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Nikiya Mathis

Chicken & Biscuits

October 18, 2021

Douglas Lyons’ new comedy, "Chicken & Biscuits" introduces us to the dysfunctional Jenkins/Mabry clan at the funeral of its patriarch Bernard, the former pastor of his New Haven church. Among the various glitches are the arrival of an uninvited family member and the appearance of the gay boyfriend of the son. Sound familiar? The new wrinkle in this Broadway play is that the family is Black.  While the formula may be time-worn and familiar, Lyons’ play directed by Zhailon Levingston (also making his Broadway debut as the youngest Black director in Broadway history) is fast-paced and generally bright and appealing. Veteran stars Norm Lewis and Michael Urie lead a fine cast that includes the Broadway debuts of five performers who may be familiar from television, film or Off Broadway. [more]

Semblance

August 18, 2021

Written and directed by White who is the Obie and Lily Award winning director of "Our Dear Dead Drug Lord" (WP Theater) and "What to Send Up When It Goes Down" (Public Theater, BAM Fisher and Playwrights Horizons), a NYTW Usual Suspect and former NYTW 2050 Fellow, among other impressive credits, "Semblance" asks the question: in your everyday life, how do you encounter Black women? What do you see and what do you assume? Nikiya Mathis plays seven women from all walks of life, six of them depicted in various jobs and careers and each in her own setting. The women address us directly: a line worker in a salad take-out restaurant, a nanny and caretaker with her charge in Prospect Park, a chart-topping artist preparing for a music video, an unemployed mother getting her nails done in a salon, a public figure such as a politician about to be interviewed on a news program, a bus driver on her run on an MTA bus, a medium to low level consultant in an office, and finally the actress herself as she removes her makeup. [more]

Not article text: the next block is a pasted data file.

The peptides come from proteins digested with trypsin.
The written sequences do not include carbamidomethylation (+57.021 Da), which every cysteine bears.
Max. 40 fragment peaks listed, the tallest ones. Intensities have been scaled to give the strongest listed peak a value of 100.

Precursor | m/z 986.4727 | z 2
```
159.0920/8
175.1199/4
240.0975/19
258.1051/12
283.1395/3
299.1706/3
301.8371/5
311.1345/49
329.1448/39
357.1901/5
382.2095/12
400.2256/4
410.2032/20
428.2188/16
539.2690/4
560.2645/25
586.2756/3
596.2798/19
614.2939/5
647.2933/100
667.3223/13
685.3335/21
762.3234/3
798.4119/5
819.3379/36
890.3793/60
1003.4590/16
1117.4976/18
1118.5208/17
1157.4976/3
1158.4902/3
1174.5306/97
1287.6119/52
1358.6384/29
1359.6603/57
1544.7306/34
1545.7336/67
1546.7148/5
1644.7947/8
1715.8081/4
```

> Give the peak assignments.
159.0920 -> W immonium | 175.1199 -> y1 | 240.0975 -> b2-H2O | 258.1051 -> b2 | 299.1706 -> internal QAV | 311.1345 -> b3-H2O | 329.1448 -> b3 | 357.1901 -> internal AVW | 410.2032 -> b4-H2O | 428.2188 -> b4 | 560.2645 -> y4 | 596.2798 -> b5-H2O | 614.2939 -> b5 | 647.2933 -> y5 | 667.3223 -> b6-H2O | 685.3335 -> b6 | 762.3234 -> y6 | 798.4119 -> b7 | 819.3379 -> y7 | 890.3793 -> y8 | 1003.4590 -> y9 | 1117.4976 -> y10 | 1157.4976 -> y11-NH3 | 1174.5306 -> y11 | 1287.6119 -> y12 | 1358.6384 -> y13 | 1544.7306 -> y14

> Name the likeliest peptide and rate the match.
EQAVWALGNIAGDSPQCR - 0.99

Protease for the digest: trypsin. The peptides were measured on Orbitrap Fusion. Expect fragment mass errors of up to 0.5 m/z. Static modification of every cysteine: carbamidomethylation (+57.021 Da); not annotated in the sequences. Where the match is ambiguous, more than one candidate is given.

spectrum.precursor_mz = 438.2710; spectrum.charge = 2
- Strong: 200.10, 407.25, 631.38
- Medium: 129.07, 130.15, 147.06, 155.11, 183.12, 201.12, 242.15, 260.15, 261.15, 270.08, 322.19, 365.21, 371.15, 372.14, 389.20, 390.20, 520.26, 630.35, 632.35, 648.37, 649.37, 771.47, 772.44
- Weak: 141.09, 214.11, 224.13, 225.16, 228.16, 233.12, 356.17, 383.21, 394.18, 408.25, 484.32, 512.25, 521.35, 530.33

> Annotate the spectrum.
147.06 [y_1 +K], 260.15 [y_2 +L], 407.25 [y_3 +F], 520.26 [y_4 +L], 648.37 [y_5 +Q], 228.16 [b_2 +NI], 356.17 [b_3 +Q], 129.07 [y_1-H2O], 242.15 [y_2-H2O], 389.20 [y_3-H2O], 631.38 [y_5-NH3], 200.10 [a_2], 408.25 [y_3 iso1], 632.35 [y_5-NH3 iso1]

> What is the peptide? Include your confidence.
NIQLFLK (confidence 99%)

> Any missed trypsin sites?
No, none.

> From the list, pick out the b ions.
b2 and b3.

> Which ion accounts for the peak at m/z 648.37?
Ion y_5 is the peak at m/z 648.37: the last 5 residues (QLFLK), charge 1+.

Fabulation, or The Re-Education of Undine

December 20, 2018

A hard-edged picaresque fable is what playwright Lynn Nottage came up with in her enjoyable, "Fabulation, or The Re-Education of Undine" that premiered in 2004. A two-time Pulitzer-Prize winner for Drama, Ms. Nottage is in a lighter mood here but her comic sequences have a bracing tone and the dialogue has her customary skillful depth. We’re in the exaggerated territory of "Watermelon Man" and "Bonfire of the Vanities." [more]